Why do we worry so much about naming our work? I'm not really sure, yet I always have a little panic over it. After all, "Sunflowers" is famous enough isn't it?
I'm not the kind of person to invent deeply intriguing, mysterious or enigmatic names for my work. But I am aware of how many artists get really wound up about what to name their pieces. Names can help sell your work, set a mood, pose a question. So we are bound to fret a little!
Frank Bowling, as I will blog about in more detail, is a total art hero for me. He has written on the subject of naming and tells how he often uses a name or phrase around who popped into his studio during a pieces creation. He's a realy people person and welcomes friends to drop by and chat while he works. In fact, they often leave a glove, or some detrius behind and these get smushed (technical term!) into the layers of the paint!
I liked this. I sat with this in my mind a while. Now Frank works with a small array of assistants. He is 85 and mostly works on VERY large pieces. My work is sometimes created in small life drawing groups, silently scratching away, staring intently at the model and rarely exchanging more than a little friendly banter. Most of my work is just me, alone, in my little studio. Instead of friends popping by, I have music to keep me company. Occasionally I name my work after the model or the pose, but now, increasingly, I use song names, musicians, dj's and composers as it is the music that visits my creative process.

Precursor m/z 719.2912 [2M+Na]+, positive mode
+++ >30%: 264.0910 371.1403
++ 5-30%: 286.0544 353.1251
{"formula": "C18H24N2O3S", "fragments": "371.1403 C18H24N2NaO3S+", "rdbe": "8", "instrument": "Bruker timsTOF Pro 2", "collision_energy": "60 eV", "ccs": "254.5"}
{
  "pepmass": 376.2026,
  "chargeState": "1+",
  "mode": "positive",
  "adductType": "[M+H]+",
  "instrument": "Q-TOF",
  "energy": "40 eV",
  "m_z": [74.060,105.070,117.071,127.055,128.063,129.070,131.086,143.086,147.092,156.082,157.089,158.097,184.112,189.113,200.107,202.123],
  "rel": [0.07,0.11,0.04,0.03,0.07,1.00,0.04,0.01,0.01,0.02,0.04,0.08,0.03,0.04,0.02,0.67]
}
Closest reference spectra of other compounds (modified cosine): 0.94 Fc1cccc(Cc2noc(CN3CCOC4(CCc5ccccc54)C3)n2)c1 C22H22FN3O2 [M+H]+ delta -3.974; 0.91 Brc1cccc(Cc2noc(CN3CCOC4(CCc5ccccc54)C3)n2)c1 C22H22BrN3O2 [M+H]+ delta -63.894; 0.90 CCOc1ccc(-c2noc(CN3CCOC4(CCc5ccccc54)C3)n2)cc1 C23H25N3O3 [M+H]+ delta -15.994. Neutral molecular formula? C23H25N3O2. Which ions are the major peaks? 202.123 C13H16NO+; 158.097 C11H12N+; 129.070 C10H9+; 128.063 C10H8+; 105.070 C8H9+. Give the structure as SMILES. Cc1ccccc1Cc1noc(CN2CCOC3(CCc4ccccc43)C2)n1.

Brubeck I, for instance, was named because jazz was very popular with my life drawing tutor, Stuart Whitehead, at the time. It also transports me back to my heady student days, skipping lectures to make out with my boyfriend (now hubby) with Take Five playing in the background! It may not help sell the piece, but it makes me happy!
The names of my work may not always seem appropriate or descriptive of the piece, but they do remind me of the moment they were created, the music running through my head!